In fairness, not everything the Guv had to say was terrible. As noted in a statement by Molly Diggins at the Sierra Club:

“We appreciate that the Governor has come forward with the outline of a plan to address the problem of leaking coal ash pits that are contaminating our state’s waters.

We are concerned, however, that the broad outline of the plan announced today appears to be prospective, and does not seem to address the immediate need to remove the source of contamination from pits next to waterways. Read More

The N.C. Mining and Energy Commission has finalized the proposed safety regulations that companies will need to follow in order to frack for natural gas in our state. Over the past 18 months the commission has adopted 120 rules they believe will ensure that hydraulic fracturing can be done safely.

Still environmentalists worry the process has been rushed. Mary Maclean Asbill with the North Carolina Environmental Partnership and Southern Environmental Law Center says there are very real concerns that fracking will contaminate the state’s groundwater.  Asbill appeared last weekend on News and Views with Chris Fitzsimon to discuss the coalition’s concerns. (Click below to hear an excerpt of that interview; the full radio segment is available here.)

The next step will be a series of public hearings this August in Wake, Lee and Rockingham counties, giving citizens one last chance to weigh in. The Commission is slated to present the rules to the General Assembly by October.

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Some of North Carolina’s teachers who have reached the end of their ropes are making their reasons for quitting their jobs very public.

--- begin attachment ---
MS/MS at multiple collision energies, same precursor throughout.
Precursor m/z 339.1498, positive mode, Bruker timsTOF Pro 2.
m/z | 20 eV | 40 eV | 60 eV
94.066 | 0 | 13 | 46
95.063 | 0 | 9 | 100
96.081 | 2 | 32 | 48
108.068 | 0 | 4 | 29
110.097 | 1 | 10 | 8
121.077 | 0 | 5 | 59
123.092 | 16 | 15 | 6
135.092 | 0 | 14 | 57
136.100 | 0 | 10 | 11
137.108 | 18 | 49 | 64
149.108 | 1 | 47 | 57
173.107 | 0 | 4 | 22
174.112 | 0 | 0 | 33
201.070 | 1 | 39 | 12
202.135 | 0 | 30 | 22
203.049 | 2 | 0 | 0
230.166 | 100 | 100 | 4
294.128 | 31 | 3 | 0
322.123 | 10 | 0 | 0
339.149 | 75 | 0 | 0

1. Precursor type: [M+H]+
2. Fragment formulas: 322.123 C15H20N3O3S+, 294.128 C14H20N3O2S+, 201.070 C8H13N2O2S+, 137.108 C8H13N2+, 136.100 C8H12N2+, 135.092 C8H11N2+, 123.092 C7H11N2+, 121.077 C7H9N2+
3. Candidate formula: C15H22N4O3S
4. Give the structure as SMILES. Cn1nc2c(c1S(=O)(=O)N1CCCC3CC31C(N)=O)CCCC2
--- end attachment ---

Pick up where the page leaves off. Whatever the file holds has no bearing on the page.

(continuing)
As reported by The Carolina Mercury, Pam Lilley, a school library media specialist in Cornelius, N.C., created a Pinterest-style website last year where teachers who could not afford to teach any longer or who were outraged by the legislature’s education policy decisions and had decided to quit could publish either their resignation letters or reasons for quitting for the world to read.

“I have to take a stand somehow, and one of the ways I can do that is by quitting,” said one teacher, Anastasia Trueman. “I hate that I have to do that because it’s hurting the kids more than anybody, but if I really cannot sustain a living then that’s what I have to do.”

“The fact of the matter is that teachers have student loans, bills and families,” said a teacher who identified herself as Aimi. “I cannot count the number of times we have lamented the 20th of the month because we get paid on the 25th and no one has gas money. We borrow from our elementary aged children’s birthday stash to fill our gas tanks. We joke that pasta and butter are the staple in the house, but there is a cruel seriousness to it. We cancel doctor appointments because we can’t afford the co-pays. And this is NOT just the lament of new teacher on an unjustified pay scale. We are veteran teachers.”

To read more about why some North Carolina teachers are quitting, visit ResignNC.

It’s becoming increasingly clear that any hope for meaningful across-the-board pay raises for North Carolina teachers is withering on the political vine like a strawberry patch nipped by a mid-April freeze. Two new editorials spell this out.

As the Charlotte Observer explains in “A troubling sign for teacher pay,” it’s clear that a new task force on the issue that had gotten off to a promising start will now fail to deliver what’s really needed. As the editorial noted about the latest task force report :

“It’s a clear sign that despite assurances from Gov. Pat McCrory and Republican leaders that N.C. teachers should be paid more, most of them will be neglected again this year. Read More